BRIDGEVIEW, Ill. — The postgame celebration after the Chicago Fire’s 2-1 win over Columbus on Saturday was unlike any other this season.
After the final whistle sounded in their shorthanded win, the entire Fire team jogged over to Section 8 on the north side of the stadium before heading across to the field to Sector Latino, another fan section. Marco Pappa hopped on Jalil Anibaba’s back as players headed to the locker room with smiles on their faces.
“I think we’re starting to hit our stride,” captain Logan Pause told MLSsoccer.com. “You win a couple of games, and it definitely helps.”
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After they won two straight games for the first time this season, it was clear there’s something different about the Fire, who were mired in a three-game losing streak just two weeks ago.
Defensively, the team struggled before the two-week international break, allowing 10 goals in five games with rookie Austin Berry and second-year pro Jalil Anibaba manning the middle of the defense.
On Saturday, the pair held strong after defender Gonzalo Segares was given a straight red card in the 29th minute. The 10-man Fire gave up just one goal on their way to preserving the victory.
“It’s all starting to come together now,” Berry told MLSsoccer.com “[The break] gave us some time for me and Jalil to kind of work on the cohesiveness in the back. … It’s taken some time, but I think we’re really moving well and jelling right now.”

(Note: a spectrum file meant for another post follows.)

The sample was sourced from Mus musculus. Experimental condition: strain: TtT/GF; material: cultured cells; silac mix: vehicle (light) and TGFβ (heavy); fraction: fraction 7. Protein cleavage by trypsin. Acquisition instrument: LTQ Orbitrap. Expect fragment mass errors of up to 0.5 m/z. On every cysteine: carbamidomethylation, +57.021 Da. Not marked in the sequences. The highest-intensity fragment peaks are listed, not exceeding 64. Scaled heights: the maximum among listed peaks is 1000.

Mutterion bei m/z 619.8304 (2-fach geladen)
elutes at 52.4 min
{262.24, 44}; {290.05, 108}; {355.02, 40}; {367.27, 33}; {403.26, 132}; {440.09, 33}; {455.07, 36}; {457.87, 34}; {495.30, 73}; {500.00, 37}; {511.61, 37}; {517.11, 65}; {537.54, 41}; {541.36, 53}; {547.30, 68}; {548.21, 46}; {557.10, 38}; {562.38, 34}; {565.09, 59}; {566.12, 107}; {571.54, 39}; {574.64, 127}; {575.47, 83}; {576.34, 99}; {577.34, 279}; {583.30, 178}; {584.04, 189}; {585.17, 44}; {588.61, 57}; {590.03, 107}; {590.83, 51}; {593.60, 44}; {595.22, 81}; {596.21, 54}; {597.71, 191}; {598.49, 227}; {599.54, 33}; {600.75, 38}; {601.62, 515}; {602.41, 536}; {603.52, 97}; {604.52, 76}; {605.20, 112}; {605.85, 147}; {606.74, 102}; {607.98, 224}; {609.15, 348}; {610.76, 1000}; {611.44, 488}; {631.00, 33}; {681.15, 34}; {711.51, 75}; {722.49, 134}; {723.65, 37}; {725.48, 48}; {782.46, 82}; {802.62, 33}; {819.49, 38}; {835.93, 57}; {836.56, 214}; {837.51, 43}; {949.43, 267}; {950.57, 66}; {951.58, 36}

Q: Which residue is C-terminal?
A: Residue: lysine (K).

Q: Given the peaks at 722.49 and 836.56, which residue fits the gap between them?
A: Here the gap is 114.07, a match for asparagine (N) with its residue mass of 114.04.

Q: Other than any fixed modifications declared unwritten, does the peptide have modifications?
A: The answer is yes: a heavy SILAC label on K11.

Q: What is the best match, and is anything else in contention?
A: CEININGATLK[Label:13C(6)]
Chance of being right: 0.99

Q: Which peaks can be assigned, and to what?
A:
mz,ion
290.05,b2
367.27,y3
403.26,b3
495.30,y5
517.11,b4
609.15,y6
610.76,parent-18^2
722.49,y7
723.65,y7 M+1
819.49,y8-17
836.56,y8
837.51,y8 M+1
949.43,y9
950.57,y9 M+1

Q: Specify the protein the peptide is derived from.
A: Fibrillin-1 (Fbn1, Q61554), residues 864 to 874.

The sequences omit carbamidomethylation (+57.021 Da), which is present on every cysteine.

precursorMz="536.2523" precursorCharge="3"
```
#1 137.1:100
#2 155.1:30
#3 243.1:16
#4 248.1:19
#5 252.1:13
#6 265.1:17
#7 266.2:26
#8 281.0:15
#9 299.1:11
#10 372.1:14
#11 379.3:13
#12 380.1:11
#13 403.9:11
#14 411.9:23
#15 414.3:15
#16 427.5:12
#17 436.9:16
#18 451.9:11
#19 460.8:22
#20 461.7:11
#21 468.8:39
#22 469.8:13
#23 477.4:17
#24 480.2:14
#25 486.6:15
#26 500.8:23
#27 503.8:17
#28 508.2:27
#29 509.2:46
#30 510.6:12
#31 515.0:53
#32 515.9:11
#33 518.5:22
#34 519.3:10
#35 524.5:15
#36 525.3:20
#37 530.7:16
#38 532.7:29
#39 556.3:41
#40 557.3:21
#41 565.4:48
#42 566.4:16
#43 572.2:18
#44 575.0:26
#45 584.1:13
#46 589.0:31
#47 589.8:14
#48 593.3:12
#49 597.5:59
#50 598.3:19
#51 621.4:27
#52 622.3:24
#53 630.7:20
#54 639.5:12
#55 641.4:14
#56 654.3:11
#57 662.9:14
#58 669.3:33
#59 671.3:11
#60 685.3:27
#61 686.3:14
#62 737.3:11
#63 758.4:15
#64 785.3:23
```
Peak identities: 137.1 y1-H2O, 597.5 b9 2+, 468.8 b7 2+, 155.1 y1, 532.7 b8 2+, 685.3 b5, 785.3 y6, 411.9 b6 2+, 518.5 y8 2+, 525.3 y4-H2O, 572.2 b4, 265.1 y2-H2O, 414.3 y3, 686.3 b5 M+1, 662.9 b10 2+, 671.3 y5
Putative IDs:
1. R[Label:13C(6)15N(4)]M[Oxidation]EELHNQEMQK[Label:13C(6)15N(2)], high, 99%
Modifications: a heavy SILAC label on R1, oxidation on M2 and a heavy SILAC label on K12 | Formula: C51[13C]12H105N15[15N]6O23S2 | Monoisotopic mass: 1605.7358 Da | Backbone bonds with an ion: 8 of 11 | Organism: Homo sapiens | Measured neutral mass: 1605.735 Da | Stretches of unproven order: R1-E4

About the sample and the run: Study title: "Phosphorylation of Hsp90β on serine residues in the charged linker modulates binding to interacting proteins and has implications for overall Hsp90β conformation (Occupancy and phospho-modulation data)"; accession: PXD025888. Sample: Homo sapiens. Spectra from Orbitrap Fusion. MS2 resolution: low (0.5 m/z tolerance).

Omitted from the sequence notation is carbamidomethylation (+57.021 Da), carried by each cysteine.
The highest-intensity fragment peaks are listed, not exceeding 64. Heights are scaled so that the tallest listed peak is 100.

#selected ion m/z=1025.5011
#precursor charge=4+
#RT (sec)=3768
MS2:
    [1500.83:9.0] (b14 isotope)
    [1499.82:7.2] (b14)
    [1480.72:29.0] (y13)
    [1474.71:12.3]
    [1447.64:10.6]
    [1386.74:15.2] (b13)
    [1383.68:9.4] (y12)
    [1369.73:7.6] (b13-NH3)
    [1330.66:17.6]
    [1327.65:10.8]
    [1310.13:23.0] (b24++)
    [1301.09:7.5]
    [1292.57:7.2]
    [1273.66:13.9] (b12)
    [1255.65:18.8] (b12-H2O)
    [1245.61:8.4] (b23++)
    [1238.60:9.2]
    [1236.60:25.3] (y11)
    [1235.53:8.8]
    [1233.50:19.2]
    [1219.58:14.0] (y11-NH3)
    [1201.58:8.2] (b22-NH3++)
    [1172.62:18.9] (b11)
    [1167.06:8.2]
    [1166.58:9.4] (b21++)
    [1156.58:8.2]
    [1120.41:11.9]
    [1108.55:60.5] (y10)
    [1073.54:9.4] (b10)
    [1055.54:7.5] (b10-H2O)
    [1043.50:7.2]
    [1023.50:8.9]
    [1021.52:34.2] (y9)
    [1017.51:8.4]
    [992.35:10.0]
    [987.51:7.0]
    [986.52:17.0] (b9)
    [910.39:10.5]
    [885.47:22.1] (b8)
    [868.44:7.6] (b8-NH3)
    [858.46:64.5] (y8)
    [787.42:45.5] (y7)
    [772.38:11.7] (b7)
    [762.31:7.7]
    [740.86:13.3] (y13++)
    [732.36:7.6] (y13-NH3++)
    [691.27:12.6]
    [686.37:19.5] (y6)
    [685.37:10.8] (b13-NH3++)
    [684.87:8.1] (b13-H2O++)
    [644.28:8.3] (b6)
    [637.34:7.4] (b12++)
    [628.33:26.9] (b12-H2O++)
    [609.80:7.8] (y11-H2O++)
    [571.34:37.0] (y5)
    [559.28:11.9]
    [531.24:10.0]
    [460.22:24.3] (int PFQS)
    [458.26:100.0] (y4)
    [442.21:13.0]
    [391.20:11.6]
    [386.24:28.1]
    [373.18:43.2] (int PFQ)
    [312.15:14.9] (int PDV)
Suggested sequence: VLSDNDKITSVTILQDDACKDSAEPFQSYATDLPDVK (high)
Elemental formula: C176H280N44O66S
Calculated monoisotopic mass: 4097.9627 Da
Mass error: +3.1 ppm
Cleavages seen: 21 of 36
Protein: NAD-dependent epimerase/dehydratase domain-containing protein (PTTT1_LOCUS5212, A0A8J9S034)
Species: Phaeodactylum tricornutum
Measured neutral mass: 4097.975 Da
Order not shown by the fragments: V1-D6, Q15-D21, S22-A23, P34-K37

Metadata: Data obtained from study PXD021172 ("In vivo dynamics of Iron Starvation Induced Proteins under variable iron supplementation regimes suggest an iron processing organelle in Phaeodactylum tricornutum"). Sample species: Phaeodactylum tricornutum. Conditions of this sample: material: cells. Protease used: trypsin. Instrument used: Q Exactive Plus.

Uncertainty has engulfed the Fire for the last few weeks.
Sebastián Grazzini’s contract status is hanging in the balance while the Fire look poised to make a signing during the transfer window, which opens at the end of the month.
Grazzini did little to quell that uncertainty when he came off the field in the 59th minute, waving to fans and exposing an undershirt that read “Thanks, Chicago.”
But the Fire have put on a surge during tenuous times.
“I don’t think the group feels that,” Nyarko said. “We’ll take it a game at a time and let that take care of itself.”
For the second game in a row, the Fire scored first and didn’t fall behind. They’d only accomplished each of those modest feats twice this season before the two-week international break.
Whether the departure from the norm is a statistical anomaly remains to be seen. But after two games, it appears the post-international break Chicago Fire is a much different team.
“We’re staying concentrated during games,” Nyarko said. “Today we could have easily held our heads down, especially going down a man and giving up a goal right after. We could have given up. … I think, now, guys understand that you can’t do it individually, you have to do it as a team.”